975 F2d 867 Wycoff v. C Nix

975 F.2d 867

Steven R. WYCOFF, Appellant,
Crispus C. NIX; John Henry; John Emmett; Robert L.
Washington, Appellees.

No. 92-1266.

United States Court of Appeals,
Eighth Circuit.

Submitted: September 3, 1992.
Filed: September 9, 1992.

NOTICE: Eighth Circuit Rule 28A(k) governs citation of unpublished opinions and provides that they are not precedent and generally should not be cited unless relevant to establishing the doctrines of res judicata, collateral estoppel, the law of the case, or if the opinion has persuasive value on a material issue and no published opinion would serve as well.

Before FAGG, BOWMAN, and WOLLMAN, Circuit Judges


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Steven R. Wycoff, an Iowa inmate, appeals from the district court's1 order denying his motion for a preliminary injunction in his civil rights action. We affirm.


Wycoff requested a preliminary injunction to prevent enforcement of an Iowa State Penitentiary (ISP) policy allowing inmates to keep only two boxes of personal property, including books, magazines, and legal material, in their cells. ISP instituted the policy to limit the amount of flammable material in cells and to improve fire safety. According to the policy, inmates must either send any excess material out of the prison or destroy it. Wycoff alleged that he had six boxes of legal material and argued that the ISP policy would deny him access to the courts and impede his assistance to other inmates in his capacity as a jailhouse lawyer.


After initially granting a temporary restraining order which required defendants to establish temporary storage for inmates' excess legal papers, the district court held an evidentiary hearing on Wycoff's injunction motion. The district court decided that Wycoff had not established that he was entitled to a preliminary injunction under Dataphase Sys., Inc. v. C.L. Sys., Inc., 640 F.2d 109, 112 (8th Cir. 1981) (en banc). The court concluded that Wycoff would suffer no irreparable harm from enforcement of the policy, because he had access to a law library and court-appointed counsel for five of his six pending lawsuits. The court further concluded that "[a]ny impairment in [Wycoff's] ability to aid others in their legal activities is not an irreparable injury to [Wycoff] or those he aids." The court determined that the balance of injury decisively favored defendants, who would incur the burden of escorting inmates to retrieve legal boxes from storage if the injunction were granted. The court also determined that Wycoff was not likely to prevail on the merits because of the attenuated relationship between Wycoff's access to these legal materials and his meaningful access to the courts. Finally, the court recognized a general public interest in the preservation of constitutional rights and access to the courts for all citizens, but concluded that this general interest was not significantly damaged by the limits placed on Wycoff's legal materials, and was outweighed by the public interest in avoiding impairment to the efficient operation of the prison. The court dissolved the temporary restraining order and denied the preliminary injunction motion.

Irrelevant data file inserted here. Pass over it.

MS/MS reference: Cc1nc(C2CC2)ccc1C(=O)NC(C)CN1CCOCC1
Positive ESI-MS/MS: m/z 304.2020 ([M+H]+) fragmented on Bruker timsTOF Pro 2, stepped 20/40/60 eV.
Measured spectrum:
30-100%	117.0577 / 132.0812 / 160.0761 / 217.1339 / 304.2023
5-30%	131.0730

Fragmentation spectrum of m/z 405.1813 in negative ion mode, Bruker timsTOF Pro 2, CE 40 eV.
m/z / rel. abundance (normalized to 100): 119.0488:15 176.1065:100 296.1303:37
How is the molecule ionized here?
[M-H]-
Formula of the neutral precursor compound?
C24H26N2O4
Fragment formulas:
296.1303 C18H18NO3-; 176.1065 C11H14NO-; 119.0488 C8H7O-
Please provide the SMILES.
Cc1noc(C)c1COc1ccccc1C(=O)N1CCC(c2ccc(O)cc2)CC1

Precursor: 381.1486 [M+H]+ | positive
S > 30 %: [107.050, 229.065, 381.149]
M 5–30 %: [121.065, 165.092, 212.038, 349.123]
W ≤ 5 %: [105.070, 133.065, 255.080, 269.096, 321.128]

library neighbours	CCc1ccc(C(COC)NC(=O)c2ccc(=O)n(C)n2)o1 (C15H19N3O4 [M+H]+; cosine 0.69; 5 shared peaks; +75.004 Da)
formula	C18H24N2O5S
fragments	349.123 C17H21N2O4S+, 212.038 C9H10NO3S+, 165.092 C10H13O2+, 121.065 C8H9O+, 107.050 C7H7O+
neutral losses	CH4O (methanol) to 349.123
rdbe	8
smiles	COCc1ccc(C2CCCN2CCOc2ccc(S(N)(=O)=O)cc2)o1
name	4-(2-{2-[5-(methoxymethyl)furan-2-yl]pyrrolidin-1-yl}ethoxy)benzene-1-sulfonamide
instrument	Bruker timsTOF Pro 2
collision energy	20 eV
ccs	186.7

We have reviewed the matter and conclude the district court did not abuse its discretion when it denied the motion after considering the factors listed in Dataphase. See Glenwood Bridge, Inc. v. City of Minneapolis, 940 F.2d 367, 369 (8th Cir. 1991) (standard of review).


The judgment is affirmed.


The Honorable Harold D. Vietor, United States District Court Judge for the Southern District of Iowa